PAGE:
- Apple cider vinegar. Vinegar helps by restoring your dog’s healthy pH levels, stopping yeast overgrowth. While you don’t want to use it on broken skin (it will sting), it can be used as a rinse to help stop the yeast. Simply mix it with water and wipe it all over your dog’s coat.
- Pau D’arco. This antifungal from the rain forests of South America contains several different compounds that can kill yeast. You can give it as a dried herb, or use it in a topical supplement. Canine Herbalist Rita Hogan recommends dosing twice daily with food, in these amounts:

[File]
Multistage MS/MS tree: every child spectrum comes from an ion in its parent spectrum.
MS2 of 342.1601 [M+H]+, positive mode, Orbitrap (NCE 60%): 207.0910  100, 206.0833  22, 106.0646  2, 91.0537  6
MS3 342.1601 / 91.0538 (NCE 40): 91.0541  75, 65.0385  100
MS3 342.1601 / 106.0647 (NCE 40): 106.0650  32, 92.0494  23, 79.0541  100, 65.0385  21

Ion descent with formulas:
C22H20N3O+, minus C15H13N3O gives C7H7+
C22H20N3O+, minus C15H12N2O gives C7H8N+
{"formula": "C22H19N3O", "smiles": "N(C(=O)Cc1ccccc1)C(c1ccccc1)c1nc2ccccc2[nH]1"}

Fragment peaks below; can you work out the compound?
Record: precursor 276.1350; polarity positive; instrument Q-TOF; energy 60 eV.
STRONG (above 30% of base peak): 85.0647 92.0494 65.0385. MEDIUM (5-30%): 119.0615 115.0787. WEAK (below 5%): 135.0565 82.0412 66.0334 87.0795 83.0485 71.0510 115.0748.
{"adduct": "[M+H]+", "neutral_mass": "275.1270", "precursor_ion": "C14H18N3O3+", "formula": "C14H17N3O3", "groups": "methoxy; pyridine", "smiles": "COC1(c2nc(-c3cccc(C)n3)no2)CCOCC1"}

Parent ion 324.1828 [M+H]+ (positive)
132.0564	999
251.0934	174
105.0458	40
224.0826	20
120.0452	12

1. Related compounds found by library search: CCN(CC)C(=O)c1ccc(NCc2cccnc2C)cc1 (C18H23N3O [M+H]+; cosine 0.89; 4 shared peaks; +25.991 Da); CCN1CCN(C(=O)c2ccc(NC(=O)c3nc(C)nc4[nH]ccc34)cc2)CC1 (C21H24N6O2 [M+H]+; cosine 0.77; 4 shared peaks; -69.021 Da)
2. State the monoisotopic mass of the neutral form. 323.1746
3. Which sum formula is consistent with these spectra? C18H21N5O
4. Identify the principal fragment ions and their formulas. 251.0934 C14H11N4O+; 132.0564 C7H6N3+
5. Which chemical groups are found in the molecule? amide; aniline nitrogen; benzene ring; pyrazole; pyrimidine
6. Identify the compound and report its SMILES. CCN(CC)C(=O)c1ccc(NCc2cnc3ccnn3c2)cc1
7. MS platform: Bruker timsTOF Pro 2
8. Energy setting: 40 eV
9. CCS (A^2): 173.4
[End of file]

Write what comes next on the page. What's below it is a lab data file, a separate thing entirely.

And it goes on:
- 100 mg for extra small dogs
- 200 mg for small dogs
- 300 mg for medium dogs
- 400 mg for large dogs
- 500 mg for extra large dogs
While yeast infections can be cured, note that some dogs are prone to recurrent infections, or chronic yeast. The best way to prevent a possible occurrence is to take care of your dog’s immune system properly. When you treat the root of the problem, you are not only taking care of the possible yeast infection but other potential skin issues that are a result of problems that originate in the digestive tract.
The Veterinarious team is made up of pet owners, pet lovers, and pet experts from around the globe! We’ve banded together to create a community of like-minded pet people to give you the latest research and health advice for your beloved beast!